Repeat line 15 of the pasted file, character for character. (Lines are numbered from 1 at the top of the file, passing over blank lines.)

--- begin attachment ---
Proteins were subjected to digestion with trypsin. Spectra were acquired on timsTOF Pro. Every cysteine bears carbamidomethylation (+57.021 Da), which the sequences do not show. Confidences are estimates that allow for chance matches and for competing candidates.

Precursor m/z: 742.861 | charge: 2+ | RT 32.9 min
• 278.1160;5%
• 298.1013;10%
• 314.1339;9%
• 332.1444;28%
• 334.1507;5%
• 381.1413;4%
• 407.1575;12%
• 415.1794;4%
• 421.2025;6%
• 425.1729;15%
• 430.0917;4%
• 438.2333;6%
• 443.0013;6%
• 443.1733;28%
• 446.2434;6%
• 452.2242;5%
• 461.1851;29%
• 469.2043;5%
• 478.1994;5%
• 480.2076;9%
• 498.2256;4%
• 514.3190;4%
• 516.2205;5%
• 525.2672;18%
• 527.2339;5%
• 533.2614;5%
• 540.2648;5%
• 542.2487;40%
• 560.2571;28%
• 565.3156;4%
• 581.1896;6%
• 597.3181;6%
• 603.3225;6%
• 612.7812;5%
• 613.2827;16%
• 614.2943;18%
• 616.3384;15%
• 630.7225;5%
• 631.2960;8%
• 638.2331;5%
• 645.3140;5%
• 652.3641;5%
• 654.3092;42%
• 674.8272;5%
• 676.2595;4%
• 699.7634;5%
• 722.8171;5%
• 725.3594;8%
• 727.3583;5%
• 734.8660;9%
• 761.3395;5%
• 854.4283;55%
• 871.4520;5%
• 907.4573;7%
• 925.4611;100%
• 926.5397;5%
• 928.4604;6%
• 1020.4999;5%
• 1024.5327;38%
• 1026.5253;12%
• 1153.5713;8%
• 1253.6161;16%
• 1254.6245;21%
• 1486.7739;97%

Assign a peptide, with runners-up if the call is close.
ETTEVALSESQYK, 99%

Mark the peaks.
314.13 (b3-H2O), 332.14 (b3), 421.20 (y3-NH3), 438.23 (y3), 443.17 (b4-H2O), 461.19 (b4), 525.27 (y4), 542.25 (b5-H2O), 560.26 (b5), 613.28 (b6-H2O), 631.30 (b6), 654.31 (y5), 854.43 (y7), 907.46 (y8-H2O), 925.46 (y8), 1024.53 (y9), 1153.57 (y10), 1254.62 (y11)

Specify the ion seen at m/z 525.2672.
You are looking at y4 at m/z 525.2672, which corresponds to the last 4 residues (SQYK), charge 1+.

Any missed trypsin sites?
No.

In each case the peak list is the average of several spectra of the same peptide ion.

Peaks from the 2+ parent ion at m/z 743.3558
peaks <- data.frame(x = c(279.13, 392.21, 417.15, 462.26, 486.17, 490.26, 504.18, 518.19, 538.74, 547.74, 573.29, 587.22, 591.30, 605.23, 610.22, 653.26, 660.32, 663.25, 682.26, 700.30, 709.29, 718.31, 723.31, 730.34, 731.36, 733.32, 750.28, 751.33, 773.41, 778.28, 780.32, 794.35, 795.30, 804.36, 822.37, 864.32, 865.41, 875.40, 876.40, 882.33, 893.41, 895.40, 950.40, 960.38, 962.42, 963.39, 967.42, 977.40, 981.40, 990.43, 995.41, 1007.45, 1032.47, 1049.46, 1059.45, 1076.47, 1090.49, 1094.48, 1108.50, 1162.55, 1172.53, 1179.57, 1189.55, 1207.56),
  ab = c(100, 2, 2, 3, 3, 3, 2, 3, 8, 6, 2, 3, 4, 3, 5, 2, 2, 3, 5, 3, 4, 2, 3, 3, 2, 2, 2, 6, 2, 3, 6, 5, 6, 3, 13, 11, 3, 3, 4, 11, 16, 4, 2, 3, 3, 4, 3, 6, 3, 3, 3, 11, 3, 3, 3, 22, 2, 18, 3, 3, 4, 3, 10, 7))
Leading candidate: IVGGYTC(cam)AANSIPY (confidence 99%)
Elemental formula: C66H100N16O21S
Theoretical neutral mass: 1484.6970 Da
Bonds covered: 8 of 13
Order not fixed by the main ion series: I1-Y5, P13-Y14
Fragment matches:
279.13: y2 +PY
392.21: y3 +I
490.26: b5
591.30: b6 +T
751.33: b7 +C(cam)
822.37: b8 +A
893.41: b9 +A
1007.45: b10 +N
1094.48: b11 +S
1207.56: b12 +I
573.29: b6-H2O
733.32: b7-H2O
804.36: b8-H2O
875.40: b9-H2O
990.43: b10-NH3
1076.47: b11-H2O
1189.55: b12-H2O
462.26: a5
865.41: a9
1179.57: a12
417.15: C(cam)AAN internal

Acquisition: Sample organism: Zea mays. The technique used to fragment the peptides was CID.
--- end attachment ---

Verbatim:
• 443.0013;6%